[Haskell-cafe] the problem of design by negation

Michael Mossey mpm at alumni.caltech.edu
Wed May 20 18:54:58 EDT 2009

This is not directly related to Haskell, but it's a thought that occurred 
to me after exposure to the Haskell community.

I've spent most of the past 15 years doing scientific programming. The lead 
software architect and software managers are using good software 
engineering practice, though (this is *scientific* programming, not 
*programming by scientists*, ha ha). But, there is a particular culture in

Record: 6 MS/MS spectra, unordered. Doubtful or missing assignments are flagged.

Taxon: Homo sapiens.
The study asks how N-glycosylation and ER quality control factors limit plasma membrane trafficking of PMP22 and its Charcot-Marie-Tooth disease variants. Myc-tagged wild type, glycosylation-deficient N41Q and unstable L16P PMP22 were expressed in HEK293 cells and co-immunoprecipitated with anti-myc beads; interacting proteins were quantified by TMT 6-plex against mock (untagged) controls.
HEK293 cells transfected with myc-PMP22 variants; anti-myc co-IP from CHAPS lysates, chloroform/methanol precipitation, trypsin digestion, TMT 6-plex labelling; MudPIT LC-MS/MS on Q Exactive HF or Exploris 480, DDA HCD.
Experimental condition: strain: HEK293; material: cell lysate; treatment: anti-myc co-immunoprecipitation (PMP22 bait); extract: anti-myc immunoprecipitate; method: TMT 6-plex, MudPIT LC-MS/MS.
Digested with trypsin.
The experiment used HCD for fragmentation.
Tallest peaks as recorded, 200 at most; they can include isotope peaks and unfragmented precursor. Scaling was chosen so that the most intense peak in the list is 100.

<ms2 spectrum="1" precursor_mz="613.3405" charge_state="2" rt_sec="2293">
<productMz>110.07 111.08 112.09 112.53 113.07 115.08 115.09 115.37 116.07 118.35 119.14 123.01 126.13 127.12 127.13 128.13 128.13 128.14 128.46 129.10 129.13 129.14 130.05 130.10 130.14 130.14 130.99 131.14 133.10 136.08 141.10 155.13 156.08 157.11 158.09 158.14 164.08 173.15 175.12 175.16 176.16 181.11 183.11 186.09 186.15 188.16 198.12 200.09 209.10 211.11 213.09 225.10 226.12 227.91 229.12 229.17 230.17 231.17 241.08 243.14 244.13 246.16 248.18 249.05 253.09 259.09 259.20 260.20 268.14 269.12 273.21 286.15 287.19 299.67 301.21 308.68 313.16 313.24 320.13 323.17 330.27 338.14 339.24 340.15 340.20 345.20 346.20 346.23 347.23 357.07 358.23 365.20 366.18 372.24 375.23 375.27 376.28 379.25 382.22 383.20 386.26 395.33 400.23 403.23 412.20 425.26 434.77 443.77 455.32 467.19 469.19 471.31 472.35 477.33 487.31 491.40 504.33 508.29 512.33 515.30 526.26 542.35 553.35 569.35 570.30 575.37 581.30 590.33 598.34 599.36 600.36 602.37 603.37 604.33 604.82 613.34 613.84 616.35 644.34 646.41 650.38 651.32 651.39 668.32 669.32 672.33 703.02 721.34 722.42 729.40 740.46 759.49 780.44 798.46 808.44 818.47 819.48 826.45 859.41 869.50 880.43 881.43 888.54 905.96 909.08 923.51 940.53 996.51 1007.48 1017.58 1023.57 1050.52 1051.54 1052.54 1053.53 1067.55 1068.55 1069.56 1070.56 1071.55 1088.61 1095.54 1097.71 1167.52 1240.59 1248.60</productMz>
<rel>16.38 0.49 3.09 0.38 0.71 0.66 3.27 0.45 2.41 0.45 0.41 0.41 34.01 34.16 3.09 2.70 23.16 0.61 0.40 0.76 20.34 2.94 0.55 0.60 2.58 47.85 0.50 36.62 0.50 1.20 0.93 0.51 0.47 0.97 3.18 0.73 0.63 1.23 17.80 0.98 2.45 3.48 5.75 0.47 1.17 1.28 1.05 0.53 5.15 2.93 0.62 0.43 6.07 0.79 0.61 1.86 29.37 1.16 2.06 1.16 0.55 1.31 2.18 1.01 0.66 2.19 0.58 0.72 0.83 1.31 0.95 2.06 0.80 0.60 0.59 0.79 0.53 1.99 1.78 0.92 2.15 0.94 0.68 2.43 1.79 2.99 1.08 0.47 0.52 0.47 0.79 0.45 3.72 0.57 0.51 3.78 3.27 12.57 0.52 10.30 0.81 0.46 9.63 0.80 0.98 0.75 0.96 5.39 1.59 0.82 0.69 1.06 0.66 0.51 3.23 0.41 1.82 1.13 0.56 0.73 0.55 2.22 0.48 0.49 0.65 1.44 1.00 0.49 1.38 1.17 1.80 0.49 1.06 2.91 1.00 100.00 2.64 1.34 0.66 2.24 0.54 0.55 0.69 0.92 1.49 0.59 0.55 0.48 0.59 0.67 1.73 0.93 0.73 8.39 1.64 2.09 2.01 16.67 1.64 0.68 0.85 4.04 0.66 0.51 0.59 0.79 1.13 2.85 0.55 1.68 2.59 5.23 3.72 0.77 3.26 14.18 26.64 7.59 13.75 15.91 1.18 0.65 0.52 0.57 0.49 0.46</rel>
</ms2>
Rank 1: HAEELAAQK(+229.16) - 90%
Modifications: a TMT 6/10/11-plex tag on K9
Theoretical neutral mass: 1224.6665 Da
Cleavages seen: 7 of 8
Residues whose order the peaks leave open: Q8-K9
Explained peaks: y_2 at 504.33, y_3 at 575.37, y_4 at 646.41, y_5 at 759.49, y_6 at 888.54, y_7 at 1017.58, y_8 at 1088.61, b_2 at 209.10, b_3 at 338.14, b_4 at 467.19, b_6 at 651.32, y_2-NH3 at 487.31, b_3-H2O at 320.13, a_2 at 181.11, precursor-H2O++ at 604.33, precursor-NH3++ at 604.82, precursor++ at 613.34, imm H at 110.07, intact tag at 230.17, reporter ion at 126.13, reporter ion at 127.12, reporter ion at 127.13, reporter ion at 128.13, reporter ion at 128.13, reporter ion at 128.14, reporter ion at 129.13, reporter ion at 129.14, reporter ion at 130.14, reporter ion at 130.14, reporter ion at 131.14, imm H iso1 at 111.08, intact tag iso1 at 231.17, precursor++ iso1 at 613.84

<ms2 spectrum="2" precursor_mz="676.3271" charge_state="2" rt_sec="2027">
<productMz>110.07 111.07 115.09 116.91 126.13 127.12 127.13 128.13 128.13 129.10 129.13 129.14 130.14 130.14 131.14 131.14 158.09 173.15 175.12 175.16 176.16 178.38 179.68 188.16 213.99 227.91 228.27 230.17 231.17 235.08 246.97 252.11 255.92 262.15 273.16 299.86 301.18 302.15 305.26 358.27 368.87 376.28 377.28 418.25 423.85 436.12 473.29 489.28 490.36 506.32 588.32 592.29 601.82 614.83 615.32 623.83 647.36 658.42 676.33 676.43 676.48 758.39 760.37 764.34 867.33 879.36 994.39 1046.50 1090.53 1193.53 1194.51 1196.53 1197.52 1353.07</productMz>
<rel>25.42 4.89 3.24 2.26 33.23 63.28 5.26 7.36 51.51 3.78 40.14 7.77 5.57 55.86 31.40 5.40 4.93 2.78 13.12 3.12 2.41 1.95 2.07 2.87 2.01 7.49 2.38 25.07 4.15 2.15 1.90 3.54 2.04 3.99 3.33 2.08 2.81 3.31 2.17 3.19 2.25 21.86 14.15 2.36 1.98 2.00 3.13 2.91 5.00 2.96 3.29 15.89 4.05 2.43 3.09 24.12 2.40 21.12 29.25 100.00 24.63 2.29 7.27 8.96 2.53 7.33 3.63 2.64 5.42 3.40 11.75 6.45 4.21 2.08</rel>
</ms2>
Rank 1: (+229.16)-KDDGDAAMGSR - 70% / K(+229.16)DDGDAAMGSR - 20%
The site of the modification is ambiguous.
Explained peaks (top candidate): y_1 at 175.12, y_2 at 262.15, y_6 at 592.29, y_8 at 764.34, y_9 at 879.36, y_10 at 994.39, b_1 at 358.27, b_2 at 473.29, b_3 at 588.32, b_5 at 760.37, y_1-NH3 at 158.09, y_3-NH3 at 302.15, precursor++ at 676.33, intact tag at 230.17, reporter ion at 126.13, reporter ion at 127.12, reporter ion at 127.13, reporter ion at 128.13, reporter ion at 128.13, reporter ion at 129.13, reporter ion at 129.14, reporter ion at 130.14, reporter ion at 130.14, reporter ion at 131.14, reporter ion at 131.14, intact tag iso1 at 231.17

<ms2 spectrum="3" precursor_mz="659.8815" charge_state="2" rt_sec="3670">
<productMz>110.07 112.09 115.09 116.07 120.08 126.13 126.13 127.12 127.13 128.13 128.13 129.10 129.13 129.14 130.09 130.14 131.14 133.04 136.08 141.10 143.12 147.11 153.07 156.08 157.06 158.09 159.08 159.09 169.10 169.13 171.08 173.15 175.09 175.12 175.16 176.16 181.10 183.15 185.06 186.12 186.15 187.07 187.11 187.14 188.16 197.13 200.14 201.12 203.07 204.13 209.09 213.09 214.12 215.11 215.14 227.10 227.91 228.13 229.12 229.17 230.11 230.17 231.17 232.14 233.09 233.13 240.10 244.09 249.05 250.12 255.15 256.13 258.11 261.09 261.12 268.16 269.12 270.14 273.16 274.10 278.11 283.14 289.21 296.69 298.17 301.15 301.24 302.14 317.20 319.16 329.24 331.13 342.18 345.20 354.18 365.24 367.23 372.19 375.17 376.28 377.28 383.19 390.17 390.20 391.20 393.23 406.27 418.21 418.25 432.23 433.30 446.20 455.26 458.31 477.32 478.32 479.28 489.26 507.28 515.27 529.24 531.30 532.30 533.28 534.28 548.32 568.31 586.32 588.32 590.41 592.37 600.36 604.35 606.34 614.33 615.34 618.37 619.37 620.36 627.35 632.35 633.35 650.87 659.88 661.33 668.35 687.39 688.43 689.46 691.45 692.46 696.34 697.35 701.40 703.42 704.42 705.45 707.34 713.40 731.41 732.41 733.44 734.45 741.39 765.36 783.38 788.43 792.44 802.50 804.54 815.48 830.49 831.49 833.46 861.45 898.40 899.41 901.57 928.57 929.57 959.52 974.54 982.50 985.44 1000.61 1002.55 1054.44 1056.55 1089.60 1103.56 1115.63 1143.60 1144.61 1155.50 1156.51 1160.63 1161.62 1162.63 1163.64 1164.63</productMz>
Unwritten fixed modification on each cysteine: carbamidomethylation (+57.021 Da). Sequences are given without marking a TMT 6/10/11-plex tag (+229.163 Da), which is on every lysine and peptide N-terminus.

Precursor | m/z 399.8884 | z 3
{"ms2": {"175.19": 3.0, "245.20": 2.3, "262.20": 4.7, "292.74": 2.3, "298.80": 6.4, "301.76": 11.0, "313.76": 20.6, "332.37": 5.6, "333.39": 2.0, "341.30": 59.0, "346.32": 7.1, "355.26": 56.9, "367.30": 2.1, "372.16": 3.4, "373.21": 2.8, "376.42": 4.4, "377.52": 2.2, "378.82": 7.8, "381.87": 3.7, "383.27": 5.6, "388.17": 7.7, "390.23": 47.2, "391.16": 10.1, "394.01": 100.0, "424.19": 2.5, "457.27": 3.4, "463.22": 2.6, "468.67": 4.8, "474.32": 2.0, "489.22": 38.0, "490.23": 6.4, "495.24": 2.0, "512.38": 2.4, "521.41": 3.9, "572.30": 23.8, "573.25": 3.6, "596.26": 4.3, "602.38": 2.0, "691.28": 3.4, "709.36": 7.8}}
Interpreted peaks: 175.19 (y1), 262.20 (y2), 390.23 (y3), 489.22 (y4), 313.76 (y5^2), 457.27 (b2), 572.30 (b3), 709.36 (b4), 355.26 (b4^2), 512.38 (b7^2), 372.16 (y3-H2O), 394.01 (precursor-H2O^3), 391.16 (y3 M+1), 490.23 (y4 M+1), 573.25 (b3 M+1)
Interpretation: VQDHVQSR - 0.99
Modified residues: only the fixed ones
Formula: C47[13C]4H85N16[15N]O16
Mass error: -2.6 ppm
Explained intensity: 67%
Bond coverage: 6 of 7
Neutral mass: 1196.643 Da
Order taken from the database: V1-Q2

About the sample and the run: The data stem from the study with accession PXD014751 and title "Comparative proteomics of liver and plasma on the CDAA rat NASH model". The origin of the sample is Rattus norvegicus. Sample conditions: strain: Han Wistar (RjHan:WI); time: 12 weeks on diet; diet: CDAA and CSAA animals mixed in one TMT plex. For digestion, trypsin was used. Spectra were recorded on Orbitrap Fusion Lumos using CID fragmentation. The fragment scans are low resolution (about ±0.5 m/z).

my company that has become more obvious to me by contrast to the Haskell 

I call it "design by negation." When asked to justify his design, the lead 
software architect explains everything that *wouldn't* work. "We couldn't 
have a unique key for every entry because blah blah blah. We couldn't use a 
garbage collector because blah blah. We couldn't write a sugar layer 
because then you have to document it separately blah blah." So the chosen 
design seems to be the only thing left after eliminating everything you 
can't do.

I want to aspire to "positive design." I want to list the goals, and think 
of design as making clever choices that meet all the goals.

I don't mean to suggest that design is never constrained. It often is. But 
it's a mindset I'm talking about. I don't like this mindset of design by 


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